State Superintendent visits WNC schools
North Carolina State Superintendent of Public Schools, Catherine Truitt, ended a tour of Western North Carolina Schools today, April 16, with a visit to the Haywood County School System.
Public land managers discuss closure decisions and plans for re-opening
While people nationwide are lamenting the loss of bars, restaurants, concerts, festivals and countless other aspects of community life amid the COVID-19 crisis, for many in Western North Carolina the deepest blow has been the loss of access to hundreds of thousands of acres of cherished public lands.
Residents continue Waynesville park push
As promised, a group of about 20 people showed up to the April 23 Town of Waynesville Board of Aldermen meeting to bemoan what they say is a lack of progress on a small park to be located along Pigeon Street in Waynesville’s historically African-American neighborhood.
Public broadcasting cuts would not serve WNC well
By Peter Nieckarz • Guest Columnist
The Trump administration in mid-February unveiled its proposed federal budget for 2019. The proposal calls for the total elimination of federal appropriations for public broadcasting. The present level of funding to public broadcasting ($445 million) represents a microscopic portion of federal spending, but the impact this proposed cut will have on public broadcasting will be anything but small, particularly for public radio and the countless communities served by it. Federal budgets may seem abstract and not immediately relevant to us, but as the old saying goes, “All politics is local.” With respect to this, it is important for us in Western North Carolina consider the impact that a defunded public radio could have for our region.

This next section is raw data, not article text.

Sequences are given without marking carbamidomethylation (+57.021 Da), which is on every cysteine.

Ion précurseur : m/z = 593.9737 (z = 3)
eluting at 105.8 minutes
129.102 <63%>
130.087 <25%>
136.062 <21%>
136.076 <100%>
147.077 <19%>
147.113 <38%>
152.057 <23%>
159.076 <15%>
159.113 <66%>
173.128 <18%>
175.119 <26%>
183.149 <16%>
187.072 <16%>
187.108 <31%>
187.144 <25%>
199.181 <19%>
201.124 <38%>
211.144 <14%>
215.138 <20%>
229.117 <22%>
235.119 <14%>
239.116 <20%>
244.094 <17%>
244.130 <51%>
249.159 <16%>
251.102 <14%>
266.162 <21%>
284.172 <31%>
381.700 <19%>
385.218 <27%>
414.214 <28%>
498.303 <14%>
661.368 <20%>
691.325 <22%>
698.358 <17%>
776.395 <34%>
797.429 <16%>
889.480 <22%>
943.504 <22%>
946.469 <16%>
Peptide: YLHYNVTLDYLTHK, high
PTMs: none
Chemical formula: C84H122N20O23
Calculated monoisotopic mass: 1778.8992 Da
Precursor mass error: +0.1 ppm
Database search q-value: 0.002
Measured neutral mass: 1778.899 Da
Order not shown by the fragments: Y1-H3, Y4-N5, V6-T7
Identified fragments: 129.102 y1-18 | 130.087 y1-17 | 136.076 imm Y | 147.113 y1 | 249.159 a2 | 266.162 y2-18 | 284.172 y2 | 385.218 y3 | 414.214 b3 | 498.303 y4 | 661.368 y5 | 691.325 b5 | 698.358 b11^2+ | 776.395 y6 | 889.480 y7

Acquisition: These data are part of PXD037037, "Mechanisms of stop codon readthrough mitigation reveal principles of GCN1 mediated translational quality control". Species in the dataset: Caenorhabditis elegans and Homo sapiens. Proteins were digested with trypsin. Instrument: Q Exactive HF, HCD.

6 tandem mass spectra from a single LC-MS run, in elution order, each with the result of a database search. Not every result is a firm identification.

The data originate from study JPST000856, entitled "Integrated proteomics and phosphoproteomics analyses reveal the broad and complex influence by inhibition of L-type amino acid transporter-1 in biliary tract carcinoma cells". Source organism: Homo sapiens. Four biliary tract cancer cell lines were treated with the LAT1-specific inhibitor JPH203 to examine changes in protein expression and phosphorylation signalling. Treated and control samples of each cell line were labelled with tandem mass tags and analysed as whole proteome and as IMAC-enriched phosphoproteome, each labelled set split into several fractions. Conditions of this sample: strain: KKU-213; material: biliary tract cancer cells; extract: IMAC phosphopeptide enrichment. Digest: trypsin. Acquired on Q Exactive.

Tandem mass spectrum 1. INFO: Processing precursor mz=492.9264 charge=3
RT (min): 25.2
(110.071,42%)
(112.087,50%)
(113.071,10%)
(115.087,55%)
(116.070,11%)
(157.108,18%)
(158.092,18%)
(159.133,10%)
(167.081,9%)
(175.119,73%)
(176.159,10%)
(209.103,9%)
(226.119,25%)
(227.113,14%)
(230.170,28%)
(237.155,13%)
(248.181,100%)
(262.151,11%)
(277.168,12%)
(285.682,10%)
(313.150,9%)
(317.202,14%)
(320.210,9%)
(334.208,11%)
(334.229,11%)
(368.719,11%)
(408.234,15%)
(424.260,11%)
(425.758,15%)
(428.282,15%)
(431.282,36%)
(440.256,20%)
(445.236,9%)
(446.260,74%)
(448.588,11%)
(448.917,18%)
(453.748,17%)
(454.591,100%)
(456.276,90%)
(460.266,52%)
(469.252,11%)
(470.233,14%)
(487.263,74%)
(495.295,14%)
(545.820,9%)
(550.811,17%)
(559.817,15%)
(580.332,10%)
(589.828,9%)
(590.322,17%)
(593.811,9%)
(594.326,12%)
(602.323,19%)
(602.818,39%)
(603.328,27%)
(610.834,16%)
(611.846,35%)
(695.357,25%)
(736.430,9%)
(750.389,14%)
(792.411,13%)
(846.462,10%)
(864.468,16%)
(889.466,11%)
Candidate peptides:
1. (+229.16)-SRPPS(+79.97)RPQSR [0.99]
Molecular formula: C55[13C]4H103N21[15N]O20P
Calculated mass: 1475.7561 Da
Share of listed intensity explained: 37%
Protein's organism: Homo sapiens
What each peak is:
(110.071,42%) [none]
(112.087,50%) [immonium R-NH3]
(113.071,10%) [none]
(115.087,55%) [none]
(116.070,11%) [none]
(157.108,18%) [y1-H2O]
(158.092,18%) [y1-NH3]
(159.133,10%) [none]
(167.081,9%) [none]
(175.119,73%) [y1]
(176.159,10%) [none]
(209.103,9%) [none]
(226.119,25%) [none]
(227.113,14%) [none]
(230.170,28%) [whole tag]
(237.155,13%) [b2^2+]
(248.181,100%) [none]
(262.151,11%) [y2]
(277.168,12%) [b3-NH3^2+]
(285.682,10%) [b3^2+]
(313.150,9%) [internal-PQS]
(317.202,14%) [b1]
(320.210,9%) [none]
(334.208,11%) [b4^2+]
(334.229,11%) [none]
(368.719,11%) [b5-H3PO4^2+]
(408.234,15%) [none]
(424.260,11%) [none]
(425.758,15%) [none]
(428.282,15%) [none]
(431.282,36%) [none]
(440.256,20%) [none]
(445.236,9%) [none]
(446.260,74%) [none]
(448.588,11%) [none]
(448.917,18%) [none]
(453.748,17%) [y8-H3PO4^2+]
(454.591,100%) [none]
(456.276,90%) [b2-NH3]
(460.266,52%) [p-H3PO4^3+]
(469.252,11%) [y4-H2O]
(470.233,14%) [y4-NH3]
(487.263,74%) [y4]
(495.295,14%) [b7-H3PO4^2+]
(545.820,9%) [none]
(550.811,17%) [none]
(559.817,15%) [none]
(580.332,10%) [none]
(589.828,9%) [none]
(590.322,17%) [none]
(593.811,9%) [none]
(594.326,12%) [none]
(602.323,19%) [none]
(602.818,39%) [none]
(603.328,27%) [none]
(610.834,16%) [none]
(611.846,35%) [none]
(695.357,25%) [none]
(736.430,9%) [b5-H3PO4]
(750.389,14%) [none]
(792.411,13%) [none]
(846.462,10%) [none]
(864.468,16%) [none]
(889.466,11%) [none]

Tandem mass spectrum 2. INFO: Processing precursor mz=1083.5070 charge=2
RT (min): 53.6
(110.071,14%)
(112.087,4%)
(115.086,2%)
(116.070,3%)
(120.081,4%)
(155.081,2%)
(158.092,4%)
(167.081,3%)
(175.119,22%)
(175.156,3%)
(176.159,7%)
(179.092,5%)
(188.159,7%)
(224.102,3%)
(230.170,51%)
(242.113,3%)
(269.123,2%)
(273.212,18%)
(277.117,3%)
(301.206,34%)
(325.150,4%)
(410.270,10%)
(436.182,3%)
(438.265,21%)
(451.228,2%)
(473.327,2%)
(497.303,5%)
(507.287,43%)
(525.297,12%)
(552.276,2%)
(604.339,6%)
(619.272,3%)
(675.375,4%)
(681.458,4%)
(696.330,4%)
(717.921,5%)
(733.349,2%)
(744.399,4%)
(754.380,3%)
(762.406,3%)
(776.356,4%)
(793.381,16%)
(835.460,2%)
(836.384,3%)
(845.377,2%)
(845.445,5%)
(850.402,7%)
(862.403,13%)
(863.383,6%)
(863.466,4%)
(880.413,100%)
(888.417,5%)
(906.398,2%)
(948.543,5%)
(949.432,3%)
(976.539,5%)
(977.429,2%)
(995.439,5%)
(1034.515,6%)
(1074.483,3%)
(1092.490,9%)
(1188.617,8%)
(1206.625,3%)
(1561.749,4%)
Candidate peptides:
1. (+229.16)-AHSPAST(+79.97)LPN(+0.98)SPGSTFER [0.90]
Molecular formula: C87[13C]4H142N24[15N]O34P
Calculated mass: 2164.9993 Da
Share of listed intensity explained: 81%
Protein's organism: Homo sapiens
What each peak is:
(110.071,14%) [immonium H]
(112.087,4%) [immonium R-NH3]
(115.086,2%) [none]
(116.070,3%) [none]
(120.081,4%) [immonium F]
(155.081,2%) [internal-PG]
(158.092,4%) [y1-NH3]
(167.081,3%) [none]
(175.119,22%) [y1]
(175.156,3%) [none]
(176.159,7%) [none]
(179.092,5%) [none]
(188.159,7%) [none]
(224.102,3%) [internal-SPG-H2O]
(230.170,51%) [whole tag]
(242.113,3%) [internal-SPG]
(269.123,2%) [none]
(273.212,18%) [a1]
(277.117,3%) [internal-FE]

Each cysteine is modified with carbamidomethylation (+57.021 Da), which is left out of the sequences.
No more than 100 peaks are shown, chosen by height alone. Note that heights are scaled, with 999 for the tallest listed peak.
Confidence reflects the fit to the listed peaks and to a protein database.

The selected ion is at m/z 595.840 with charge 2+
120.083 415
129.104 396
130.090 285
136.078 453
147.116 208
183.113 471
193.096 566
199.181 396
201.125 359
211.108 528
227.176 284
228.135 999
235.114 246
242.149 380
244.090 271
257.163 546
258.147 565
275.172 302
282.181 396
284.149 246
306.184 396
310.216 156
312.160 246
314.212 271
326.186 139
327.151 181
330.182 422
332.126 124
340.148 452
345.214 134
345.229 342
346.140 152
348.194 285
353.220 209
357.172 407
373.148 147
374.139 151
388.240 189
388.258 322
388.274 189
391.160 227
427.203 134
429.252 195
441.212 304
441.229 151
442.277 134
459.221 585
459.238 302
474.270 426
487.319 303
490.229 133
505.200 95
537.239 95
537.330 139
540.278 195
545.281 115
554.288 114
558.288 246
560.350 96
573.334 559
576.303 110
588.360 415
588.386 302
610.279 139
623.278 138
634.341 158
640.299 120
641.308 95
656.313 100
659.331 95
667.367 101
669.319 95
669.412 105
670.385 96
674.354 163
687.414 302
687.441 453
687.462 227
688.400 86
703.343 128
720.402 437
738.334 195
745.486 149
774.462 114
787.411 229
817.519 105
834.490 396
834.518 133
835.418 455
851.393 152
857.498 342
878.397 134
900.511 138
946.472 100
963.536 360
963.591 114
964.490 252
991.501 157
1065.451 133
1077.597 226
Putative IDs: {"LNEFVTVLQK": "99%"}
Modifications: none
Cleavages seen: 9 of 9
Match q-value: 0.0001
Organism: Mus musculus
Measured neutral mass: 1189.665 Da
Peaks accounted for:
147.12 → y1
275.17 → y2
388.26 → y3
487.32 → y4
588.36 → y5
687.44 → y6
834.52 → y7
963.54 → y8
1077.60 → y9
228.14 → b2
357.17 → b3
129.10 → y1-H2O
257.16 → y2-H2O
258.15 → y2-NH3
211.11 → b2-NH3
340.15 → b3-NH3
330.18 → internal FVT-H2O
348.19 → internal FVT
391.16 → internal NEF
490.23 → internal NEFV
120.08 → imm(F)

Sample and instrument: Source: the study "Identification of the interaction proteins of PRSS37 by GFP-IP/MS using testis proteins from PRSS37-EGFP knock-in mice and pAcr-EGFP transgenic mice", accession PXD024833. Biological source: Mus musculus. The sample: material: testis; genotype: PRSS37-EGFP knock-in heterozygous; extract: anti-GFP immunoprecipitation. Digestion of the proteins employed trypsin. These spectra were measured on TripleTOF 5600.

Opening the gates: Lake Logan opens up to public recreation
Lake Logan is a familiar fixture of any cruise along Haywood County’s stretch of N.C. 215, an 80-acre expanse of water that creates a wide-angle view of sudden contrast to the forested tunnel forming most of the road’s winding path toward the Blue Ridge Parkway.
But for years, it’s been a well-known fact that the inviting-looking lake is off-limits to locals looking to spend a day swimming, fishing or boating.
That’s not true anymore.